Turns out Lars von Trier’s MELANCHOLIA wasn’t the only apocalypse fable playing the Film Fests of 2011. Bela Tarr, that ‘long-take’ Hungarian master, toured the circuit with one last film, wrapping things up not with a Trier Bang, but with a haunting whimper. Unlike Trier, a film natural who plays Provocateur Without A Cause, Tarr can’t take his hard won talent lightly. Yet he can misdirect us. This film, with its equine title and opening quote about ‘the horse of Turin,’ a beaten beast whose fate supposedly broke the spirit of the philosopher Nietzsche, points at Robert Bresson’s famous, if little seen, AU HAZARD BALTHAZAR/’66, a film about an over-worked donkey. Particularly so in Tarr’s opening shot, a tour-de-force seven-minute take where a hard-working horse is driven home thru gale force winds. As things turn out, it’s not so much the horse as the world that’s on its last legs. An aging farmer and his uncomplaining daughter, their land and properties in serious decline, guide us thru a dismaying daily routine as the world closes down and the winds pick up. Wind so strong, even an attempt to leave is quickly foiled. They can’t go on; they go on. It’s a rural landscape out of Samuel Beckett, though without the grim fatalistic humor of ENDGAME or GODOT. And yet, you become so caught up in the relentless, droning pace and tiny shifts of perception that depression, acceptance and potatoes become things of wonder. An amazing work; amazing to look at, too.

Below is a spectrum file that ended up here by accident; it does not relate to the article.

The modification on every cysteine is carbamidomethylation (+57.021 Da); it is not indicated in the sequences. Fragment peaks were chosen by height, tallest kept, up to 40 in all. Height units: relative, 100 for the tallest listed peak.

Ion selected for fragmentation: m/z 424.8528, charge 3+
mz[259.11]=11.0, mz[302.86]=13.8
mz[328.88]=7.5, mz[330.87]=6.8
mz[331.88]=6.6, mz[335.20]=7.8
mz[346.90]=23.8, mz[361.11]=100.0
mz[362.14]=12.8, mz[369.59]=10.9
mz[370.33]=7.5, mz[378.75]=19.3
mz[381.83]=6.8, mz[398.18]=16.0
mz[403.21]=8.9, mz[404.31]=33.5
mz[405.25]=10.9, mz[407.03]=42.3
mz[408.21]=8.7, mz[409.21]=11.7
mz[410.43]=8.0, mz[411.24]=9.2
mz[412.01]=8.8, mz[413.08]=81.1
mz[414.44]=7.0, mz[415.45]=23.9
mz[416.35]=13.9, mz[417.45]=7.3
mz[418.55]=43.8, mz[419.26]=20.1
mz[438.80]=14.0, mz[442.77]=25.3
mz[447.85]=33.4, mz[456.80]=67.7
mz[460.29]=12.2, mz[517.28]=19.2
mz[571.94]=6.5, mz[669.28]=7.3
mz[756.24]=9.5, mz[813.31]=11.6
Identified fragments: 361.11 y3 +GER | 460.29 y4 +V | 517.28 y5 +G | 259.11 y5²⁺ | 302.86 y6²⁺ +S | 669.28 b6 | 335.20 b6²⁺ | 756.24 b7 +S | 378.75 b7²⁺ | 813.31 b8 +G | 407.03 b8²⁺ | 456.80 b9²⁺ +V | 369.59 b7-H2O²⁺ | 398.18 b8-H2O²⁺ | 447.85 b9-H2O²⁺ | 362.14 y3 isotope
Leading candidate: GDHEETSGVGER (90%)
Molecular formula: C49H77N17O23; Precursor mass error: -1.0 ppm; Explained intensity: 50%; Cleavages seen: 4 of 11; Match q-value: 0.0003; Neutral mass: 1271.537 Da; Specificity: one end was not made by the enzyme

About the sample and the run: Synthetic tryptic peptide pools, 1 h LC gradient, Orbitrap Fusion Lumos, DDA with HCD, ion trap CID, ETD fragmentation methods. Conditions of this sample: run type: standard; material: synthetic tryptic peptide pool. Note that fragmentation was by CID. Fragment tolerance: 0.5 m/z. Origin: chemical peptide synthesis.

SCREWY THOUGHT OF THE DAY: Tarr’s technically baffling long takes (a mere 30 shots over two-and-a-half hours) may be the key to his early retirement. With world cinema moving from film exposure to digital registration, Tarr would no longer be limited by the standard ten minute roll of film stock. Quit now, or lose your mind with the limitless capacity of digital downloading.
DOUBLE-BILL: For a narrative-driven melodrama about living with never-ending gale storms, try Victor Sjöström’s THE WIND/’28, a magnificent late silent vehicle for Lillian Gish.